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Ornate Part 2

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Yes, it was a cliff-hanger. Quite literally. If you haven’t read part one yet I suggest you do so here, now.

The ha-ha stops me. I saw it just in time. That’s the thing about a ha-ha: you are not meant to see it. You see a green vista extending all the way to the multiplicity of tree species in the arboretum. A ten foot drop hides a gravel path and a weed encrusted lake. I pull up, bend down, my hands on my knees, breath rasping as I gulp air into my lungs. There is no sign or sound of pursuit. What I saw, the thing that sent my legs and lungs racing, did I imagine it? Was it, is it, like the view past the ha-ha, an illusion?

I straighten and turn towards the house. The turrets and domes, patinated with verdigris like the escutcheon plate on the door, catch the last rays of the sun as it sinks below the castellated parapet that hides the roof ridge. More illusions. The hidden ridge, the hint of gold on the copper domes.

This is the rear of the house but its facade is a copy of the front. Not quite a copy. The front has steps leading up to a front entrance whose ornateness is real, not illusory like that of the door I thrust open. This door is at the end of a flight of stairs that descend. It provides access to the basement. It is the door used in the house’s heyday by tradesmen.

As I approach I begin to think again about the accessibility of this entrance. Concealed at the rear of the house, barely visible behind a clump of over-grown shrubs that mask the top of the stair well, it would be easy for someone to come and go unseen, to gain access to parts of the house never visited by its lordly owners. Now I wonder about my supposition that the reason for subterfuge was to do with romantic assignations. Perhaps it was for some more sinister purpose. This is, after all, a country that, less than a century ago, was at war with itself and, before that, at war with its rulers. People like the house’s occupants.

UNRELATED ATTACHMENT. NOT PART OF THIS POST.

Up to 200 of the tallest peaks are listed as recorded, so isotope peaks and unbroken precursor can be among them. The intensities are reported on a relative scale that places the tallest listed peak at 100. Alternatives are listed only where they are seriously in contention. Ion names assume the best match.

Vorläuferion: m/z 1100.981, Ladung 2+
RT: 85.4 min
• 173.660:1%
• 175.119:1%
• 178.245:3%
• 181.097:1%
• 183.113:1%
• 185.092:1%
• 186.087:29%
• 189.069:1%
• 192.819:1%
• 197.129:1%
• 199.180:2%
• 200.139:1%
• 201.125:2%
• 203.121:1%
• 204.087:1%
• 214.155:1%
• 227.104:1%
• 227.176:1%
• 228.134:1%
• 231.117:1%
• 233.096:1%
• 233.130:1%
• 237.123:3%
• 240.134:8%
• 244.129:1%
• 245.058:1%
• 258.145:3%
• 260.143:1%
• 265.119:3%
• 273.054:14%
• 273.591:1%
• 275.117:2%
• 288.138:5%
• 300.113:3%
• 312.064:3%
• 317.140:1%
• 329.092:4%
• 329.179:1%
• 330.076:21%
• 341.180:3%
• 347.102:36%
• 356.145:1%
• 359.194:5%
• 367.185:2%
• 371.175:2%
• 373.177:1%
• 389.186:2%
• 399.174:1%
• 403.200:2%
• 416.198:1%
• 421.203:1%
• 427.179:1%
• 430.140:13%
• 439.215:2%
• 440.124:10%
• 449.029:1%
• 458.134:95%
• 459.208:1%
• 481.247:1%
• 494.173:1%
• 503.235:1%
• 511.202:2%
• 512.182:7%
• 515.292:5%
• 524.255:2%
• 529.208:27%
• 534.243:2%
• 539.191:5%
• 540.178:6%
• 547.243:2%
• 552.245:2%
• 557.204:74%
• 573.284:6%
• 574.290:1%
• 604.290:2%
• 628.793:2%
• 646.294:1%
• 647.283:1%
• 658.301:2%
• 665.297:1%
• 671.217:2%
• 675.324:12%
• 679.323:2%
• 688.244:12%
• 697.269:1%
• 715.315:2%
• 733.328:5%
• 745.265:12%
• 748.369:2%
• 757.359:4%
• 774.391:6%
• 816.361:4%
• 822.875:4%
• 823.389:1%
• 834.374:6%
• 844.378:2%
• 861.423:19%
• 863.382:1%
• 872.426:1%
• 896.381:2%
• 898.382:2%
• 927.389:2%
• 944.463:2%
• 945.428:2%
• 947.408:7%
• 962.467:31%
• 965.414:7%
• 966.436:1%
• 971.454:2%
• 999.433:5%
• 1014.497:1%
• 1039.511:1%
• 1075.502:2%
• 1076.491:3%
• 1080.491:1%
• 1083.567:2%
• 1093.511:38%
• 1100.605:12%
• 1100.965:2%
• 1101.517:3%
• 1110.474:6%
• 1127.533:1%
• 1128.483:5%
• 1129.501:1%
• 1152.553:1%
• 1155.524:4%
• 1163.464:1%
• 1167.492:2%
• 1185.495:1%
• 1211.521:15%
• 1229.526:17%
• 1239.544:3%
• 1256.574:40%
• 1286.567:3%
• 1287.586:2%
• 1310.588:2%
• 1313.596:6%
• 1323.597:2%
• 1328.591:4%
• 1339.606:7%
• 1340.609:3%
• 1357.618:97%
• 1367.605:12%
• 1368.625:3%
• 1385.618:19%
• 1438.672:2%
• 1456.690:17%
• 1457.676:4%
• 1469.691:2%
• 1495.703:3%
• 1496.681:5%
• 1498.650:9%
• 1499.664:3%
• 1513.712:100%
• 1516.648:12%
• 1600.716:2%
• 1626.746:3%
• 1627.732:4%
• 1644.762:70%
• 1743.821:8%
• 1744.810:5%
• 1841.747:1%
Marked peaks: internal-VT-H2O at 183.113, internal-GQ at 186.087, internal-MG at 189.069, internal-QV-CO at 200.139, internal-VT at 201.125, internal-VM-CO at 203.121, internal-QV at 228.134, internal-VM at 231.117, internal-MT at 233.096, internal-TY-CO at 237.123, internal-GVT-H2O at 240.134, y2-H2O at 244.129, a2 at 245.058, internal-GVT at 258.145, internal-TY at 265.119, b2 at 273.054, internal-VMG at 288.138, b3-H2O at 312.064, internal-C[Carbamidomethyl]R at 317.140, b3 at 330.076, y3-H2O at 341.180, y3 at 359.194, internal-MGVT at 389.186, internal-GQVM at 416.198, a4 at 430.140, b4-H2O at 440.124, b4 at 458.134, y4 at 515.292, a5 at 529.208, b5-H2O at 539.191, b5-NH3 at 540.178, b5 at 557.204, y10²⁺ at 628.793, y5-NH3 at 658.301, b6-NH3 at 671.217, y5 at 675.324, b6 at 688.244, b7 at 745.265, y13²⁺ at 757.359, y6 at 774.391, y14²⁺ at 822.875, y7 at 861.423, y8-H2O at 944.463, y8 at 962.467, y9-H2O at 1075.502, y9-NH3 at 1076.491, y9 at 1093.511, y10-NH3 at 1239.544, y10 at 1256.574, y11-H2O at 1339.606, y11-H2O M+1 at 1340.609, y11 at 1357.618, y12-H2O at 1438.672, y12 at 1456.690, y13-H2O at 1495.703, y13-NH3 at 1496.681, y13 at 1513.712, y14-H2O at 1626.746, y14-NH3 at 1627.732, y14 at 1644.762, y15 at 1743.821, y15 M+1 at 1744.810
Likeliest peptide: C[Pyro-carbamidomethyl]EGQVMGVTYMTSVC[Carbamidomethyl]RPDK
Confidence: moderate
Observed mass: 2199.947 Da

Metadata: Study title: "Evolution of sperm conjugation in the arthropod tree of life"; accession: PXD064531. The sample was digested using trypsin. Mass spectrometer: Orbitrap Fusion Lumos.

Is it possible that revolutionaries met here, under the noses, or, at least, beneath the feet, of the men and women against whom they were plotting? Did they store weapons in this basement room? Stash explosives among the cobweb coated wine bottles of the cellar? If so, what treachery, on the part of their allies, prevented them from completing their project?

I descend the steps a second time. The door is still as I left it, partially ajar. I smile inwardly at the memory of a childhood joke gleaned from a Christmas cracker or The Beano. When is a door not a door? I force down the hysterical giggles that threaten to overtake me. The room beyond is dark. The odors, now they have had time to dissipate, are less over-powering. If there ever was anything to cast terror into an intruder it has gone. Vanished, with the odors, into the shrubbery and the air above the weed infested former lawn.

I feel foolish now. There was something. I think back, replaying the moment when I stopped pushing the door and turned to stumble up the steps and run headlong away from the terror I felt. A flapping? Something dark and dangerous? Dark, yes. Flapping, yes. Dangerous? No. Just a pair of tiny pipistrel bats. I can see now that the sudden appearance of light and noise would have filled them with a terror as great as that their rapidly fulfilled urge to escape had engendered in me.

I take my torch from the pocket of my coat.

To be continued.

 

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2 Comments

  1. When we open doors to the hidden past, we may not like what we see and discover. Await the next part.

    Like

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